Armed with four top-four picks in a three-year span, a veteran-laced offseason haul and an old coach who had helped carry this franchise as far as it had ever been, the Cleveland Cavaliers entered the 2013-14 season with plans of doing better.
Those plans quickly became mere hopes, and those hopes eventually turned into pipe dreams. Cleveland's dismissal of general manager Chris Grant on Thursday, first reported by Adrian Wojnarowski of Yahoo Sports, may have been the smoke signal that even those pipe dreams have been extinguished.
With the Cavs (16-33) sitting closer to the East's second-worst record (Orlando Magic, 14-37) than its No. 8 seed (Charlotte Bobcats, 22-28), Grant's firing feels more like a first domino than a clean break. If Cleveland goes the housecleaning route, it may not be long before head coach Mike Brown hits the chopping block:
You could make the argument—and a compelling one at that—that Brown should have been the first to go.
That preseason optimism wasn't born out of blind loyalty. Grant found this group pieces to snap its three-year playoff drought. Out of five ESPN.com panelists polled on Cleveland's playoff chances before the season, all five predicted a postseason appearance.
Grant's draft history is rocky—Dion Waiters and Tristan Thompson have yet to look like former No. 4 picks, Anthony Bennett as a top pick could be a reach of historic proportions—but the problems with his picks stem more from chemistry issues and redundancies rather than a lack of talent.
Could Grant have fared better with his picks? Absolutely.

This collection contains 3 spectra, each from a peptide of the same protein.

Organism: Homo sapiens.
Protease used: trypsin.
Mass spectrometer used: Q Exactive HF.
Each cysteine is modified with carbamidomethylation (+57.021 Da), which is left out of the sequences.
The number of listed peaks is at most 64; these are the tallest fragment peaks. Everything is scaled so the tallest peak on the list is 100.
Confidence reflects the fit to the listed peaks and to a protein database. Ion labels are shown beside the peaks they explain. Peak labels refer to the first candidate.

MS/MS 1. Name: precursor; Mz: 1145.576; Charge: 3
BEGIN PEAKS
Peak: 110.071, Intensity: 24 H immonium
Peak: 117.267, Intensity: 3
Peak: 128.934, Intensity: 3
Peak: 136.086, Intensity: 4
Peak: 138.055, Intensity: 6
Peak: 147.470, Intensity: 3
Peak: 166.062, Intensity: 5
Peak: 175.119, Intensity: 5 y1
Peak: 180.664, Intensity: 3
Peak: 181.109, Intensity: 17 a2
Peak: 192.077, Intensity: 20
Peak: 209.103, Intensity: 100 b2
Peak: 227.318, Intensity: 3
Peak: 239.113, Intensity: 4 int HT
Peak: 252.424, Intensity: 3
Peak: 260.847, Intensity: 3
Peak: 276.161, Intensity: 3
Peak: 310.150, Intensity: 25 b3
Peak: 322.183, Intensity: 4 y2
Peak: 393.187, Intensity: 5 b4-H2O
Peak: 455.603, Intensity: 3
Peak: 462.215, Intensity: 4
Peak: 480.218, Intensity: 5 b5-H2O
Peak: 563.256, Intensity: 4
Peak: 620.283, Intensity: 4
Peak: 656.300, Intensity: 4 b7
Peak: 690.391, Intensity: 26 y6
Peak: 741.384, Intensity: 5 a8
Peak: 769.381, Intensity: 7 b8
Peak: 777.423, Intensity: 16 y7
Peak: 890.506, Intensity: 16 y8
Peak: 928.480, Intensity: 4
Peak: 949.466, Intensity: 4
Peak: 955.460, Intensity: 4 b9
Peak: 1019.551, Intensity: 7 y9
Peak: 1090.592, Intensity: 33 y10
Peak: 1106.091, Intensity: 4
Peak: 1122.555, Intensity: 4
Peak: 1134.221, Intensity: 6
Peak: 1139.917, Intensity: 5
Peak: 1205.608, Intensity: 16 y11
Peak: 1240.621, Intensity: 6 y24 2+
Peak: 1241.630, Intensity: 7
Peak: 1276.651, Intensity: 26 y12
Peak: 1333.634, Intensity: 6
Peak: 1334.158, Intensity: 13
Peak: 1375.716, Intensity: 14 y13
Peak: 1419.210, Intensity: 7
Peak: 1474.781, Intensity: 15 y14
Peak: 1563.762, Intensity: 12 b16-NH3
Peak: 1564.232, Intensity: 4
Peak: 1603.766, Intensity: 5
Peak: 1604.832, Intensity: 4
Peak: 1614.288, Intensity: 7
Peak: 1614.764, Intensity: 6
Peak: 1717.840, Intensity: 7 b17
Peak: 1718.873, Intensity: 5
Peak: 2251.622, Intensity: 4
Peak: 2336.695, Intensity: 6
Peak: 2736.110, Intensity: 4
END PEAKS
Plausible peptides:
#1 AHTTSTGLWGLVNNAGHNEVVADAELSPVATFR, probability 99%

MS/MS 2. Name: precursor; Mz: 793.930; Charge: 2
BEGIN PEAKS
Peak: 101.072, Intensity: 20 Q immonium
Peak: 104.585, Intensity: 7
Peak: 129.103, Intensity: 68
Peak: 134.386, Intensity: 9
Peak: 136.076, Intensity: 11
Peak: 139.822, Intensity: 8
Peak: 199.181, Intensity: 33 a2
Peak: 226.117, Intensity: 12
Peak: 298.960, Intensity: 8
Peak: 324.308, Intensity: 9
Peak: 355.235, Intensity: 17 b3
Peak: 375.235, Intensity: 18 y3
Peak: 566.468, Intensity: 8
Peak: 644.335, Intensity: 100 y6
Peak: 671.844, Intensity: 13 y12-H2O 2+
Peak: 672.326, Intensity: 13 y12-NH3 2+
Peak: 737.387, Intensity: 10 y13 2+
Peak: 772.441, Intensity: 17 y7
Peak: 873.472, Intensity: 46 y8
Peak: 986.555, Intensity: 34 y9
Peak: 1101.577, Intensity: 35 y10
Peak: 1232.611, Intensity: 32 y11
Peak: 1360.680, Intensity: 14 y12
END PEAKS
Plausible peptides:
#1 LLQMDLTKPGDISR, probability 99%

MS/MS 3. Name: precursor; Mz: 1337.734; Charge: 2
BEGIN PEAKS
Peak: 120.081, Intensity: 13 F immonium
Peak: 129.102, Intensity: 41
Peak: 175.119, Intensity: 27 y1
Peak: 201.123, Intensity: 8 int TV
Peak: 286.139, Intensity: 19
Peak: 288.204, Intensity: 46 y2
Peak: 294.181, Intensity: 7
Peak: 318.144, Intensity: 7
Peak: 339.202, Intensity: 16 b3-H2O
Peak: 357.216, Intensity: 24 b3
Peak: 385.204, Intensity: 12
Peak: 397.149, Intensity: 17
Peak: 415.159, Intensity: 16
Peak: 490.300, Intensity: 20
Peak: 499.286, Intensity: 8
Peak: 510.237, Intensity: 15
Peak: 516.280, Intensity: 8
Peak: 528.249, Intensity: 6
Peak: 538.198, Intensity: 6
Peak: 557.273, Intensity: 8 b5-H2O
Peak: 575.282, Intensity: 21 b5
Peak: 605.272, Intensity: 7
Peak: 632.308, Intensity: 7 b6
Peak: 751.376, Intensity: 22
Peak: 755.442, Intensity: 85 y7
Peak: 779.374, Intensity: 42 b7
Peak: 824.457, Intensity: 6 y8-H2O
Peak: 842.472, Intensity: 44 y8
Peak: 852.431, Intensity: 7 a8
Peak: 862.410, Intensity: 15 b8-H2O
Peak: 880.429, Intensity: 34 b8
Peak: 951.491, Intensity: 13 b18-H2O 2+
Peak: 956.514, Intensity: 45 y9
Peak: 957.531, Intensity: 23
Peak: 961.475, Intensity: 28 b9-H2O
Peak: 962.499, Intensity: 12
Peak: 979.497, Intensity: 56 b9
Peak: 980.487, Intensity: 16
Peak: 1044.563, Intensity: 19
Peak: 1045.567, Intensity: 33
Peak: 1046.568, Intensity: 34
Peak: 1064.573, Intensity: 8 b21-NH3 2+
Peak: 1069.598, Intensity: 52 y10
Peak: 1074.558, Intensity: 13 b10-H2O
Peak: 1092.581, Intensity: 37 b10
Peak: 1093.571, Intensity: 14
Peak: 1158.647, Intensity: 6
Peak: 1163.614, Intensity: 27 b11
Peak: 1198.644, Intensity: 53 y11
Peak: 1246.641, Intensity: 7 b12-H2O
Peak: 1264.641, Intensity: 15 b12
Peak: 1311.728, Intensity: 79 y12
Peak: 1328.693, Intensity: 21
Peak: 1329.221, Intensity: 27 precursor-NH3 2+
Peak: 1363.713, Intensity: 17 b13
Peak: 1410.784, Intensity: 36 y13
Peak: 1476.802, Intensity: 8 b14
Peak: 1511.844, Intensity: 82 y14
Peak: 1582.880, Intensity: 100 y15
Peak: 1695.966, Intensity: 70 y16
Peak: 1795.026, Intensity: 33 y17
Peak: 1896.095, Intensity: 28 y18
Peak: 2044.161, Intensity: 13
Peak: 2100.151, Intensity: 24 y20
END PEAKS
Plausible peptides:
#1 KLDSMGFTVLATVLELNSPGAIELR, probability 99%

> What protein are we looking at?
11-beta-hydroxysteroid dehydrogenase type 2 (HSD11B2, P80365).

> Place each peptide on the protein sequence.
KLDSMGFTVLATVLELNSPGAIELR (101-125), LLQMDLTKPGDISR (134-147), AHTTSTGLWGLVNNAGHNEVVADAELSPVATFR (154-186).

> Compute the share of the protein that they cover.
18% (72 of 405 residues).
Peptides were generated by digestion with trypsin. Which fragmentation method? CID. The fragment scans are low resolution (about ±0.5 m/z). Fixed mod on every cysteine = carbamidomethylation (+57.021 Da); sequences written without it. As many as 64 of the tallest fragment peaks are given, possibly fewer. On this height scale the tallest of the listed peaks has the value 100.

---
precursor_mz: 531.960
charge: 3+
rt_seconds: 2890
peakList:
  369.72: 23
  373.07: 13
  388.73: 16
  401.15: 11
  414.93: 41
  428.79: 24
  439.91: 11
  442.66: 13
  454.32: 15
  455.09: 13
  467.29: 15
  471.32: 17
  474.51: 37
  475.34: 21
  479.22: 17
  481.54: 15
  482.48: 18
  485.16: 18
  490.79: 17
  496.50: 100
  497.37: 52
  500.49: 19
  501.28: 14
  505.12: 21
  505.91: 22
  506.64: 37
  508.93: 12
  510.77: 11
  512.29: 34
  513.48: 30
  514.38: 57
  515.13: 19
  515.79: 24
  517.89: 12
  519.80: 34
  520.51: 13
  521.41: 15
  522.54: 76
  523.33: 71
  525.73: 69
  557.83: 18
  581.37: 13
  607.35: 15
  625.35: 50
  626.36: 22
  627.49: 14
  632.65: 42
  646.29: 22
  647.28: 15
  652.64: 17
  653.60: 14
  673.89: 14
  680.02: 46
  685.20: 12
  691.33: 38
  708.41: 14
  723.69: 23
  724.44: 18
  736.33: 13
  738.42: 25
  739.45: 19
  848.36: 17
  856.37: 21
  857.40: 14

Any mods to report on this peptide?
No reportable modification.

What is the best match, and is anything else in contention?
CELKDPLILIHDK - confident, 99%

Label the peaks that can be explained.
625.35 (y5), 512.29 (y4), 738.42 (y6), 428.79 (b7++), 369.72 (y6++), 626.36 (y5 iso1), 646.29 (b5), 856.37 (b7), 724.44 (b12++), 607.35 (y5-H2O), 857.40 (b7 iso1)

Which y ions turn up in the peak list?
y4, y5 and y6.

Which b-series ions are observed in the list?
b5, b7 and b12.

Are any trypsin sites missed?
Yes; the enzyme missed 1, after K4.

Did he give this team skilled players to work with? Again, absolutely. The pieces haven't exactly fit as Grant initially envisioned them, but that doesn't necessarily fall on his shoulders. Cavs owner Dan Gilbert recognized the problem—it's hard to miss a massive pile of flaming hot garbage—but he might have missed its actual source.
"Perhaps Gilbert is blaming Grant for drafting too many divas, but it is up to the coach to mold those divas into a team," Marla Ridenour of the Akron Beacon Journal wrote.
It's hard to argue against Grant's removal, and I'm not trying to fight that battle.
But Brown should've shared a plane ride out of Cleveland with Grant.
The growth Cavs fans were supposed to see hasn't happened. If anything, this team has regressed under Brown's direction.
"The players don't play hard for him," Jim Ingraham of the News-Herald wrote. "His reputation as a defense-first coach is empty, unsupportable hearsay...The offense? Mostly it’s five guys selfishly playing one-on-one."
Brown's lauded as one of the finer defensive minds in the game, but you would never guess that by watching this team perform. The Cavs are 22nd in defensive rating, allowing 105.5 points per 100 possessions. Last season, under Byron Scott, Cleveland sat tied for 26th in the category and surrendered 106.9 points per 100 trips.
"The defense is broke," Jason Lloyd of the Akron Beacon Journal wrote after the Cavs suffered an embarrassing 119-108 loss to the injury-riddled Los Angeles Lakers on Wednesday. "That’s evident. And it’s broke because guys can’t be bothered to extend any effort."